Cordovez takes a long time to decide his move. He pushes out $1,000. Cloutier quickly says "all in," meaning he's betting all his chips, and he pushes forward $13,000. He has Cordovez read. He knows what he has. "They say I'm the best at reading players," Cloutier says matter-of-factly before the tournament. "I'm not so sure about that. But I know I'm one of the best."
Not today. Cordovez calls. Because Cloutier is all-in, there is no more betting, so it's time to turn their cards over.
"Did you flop a set on me," Cloutier asks?
Cordovez says no.
Cordovez nods and turns over two aces (a.k.a. "bullets"). Cloutier's pocket cards are two cowboys, or kings. The next two community cards don't help him. Quick as you can click a chip, Cloutier is out. First day, two hours in, buh-bye.
Now you know that cowboys die. Bullets kill them. You're ready to gamble.
T.J. Cloutier likes to gamble. But he only gambles when he's not playing poker. Poker, you see, is not gambling. If done well, it is a game of skill at which one makes a handsome wage--which he has, at times, given away by gambling at the craps table, on sports, at the links, on the horses. One fall, he lost $47,000 on football.
He bet fewer games after that.
"You pay your dues when you're learning, and I was always kind of an impulsive person. I don't drink at all, but if I were a drinker, I'd be an alcoholic; if I took dope, I'd be an addict. Everything I do, I do to its fullest."
Always has, since his days as a three-sport star at Jefferson High School in Daly City, near San Francisco. "I played football, basketball, baseball--which was my best sport. I played in the rookie leagues between high school and college. I batted fourth, cleanup, and [Hall of Fame ballplayer] Willie Stargell batted fifth. I was a power guy."
After high school in 1957, Cloutier went to the University of California-Berkeley on a football scholarship, even playing in the 1959 Rose Bowl. He dropped out when his mother became ill, and then he enlisted for a two-year Army stint. In 1961, he walked onto the Canadian Football League's Montreal Allouettes, playing with them and the Toronto Argonauts for five years. When his knees went, so did he.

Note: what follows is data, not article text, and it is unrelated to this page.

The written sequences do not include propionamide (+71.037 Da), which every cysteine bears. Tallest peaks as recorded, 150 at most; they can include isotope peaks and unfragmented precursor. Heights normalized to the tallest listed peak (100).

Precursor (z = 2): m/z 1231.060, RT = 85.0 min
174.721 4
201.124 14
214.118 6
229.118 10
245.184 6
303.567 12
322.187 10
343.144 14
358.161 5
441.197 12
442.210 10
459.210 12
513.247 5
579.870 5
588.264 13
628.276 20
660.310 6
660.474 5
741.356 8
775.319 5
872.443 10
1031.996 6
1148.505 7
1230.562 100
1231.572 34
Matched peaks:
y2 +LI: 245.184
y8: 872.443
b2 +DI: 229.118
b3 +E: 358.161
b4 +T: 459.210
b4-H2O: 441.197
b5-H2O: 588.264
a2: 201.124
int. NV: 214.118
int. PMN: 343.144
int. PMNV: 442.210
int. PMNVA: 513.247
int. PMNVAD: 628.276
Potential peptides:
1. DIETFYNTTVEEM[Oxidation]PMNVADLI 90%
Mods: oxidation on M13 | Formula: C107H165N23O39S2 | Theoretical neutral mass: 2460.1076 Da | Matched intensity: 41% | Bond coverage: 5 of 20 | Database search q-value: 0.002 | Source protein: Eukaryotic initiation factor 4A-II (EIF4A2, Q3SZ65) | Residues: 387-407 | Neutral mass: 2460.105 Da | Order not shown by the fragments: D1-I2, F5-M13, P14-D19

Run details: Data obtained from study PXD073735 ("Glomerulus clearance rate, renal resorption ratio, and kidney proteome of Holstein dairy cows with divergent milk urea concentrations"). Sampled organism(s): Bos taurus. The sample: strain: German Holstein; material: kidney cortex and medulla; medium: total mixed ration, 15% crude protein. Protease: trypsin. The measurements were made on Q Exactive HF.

By then, Cloutier had been gambling for years. He first started playing poker while caddying at the Lake Merced country club in Northern California. "We'd go out, knock those bags around for five hours, come in and get seven dollars for it," he says, "and there'd be someone waiting there to take our money away playing poker. One day, a guy came by, and he was passing out what they call 'lucky bucks' down at Artichoke Joe's in California. So if you put up 10 dollars, you got 20 dollars worth of chips in a regular, legalized poker room. I was 17 when I went down there. And, believe me, they had my paychecks for the next 10 years."
He continued playing in the Army and in Canada. But when he returned to California in the mid-'60s, he began to play more often, which didn't make for a cheery home life. In fact, he was married, then divorced, then married, then divorced, then remarried to his first wife and divorced again. (He's been with his current wife, Joy--"my stabilizing force, my rock"--for 17 years.) All told, he has six children.
"See, you can't hold a job and try to play poker," he says. "It's too hard to do both. I was raising a family, trying to sneak out an hour here, an hour there, losing money that should have been going to the family. That's why I discourage my kids from getting into it. My oldest boy wants to do it so bad he can taste it. But I told him, 'You've got a good job. Stick with it.' It's too tough a business. I've made a lot of money at it, but there are very few people who can actually make a living out of it."
He wasn't planning to do so in 1977, after his last divorce. He just needed to start over, so he moved to Longview, Texas, with $100 in his pocket. He was a derrick man on the oil rigs for six months--until he realized that he was making more money by playing poker at the Brass Rail than he was at his legit gig. He moved to Shreveport 50 miles away so he could play in good games.
It wasn't all poker. The ladies called. Cloutier was single, an ex-athlete, and he loved to dance--so much so that whenever he walked into his favorite dance hall, the band would immediately break into "Just a Gigolo." (His dancing prowess would later pay off when he wooed his current wife. On their first date in Dallas, he not only took her onto the dance floor but sang to her as well. "Just being me," he says, laughing.)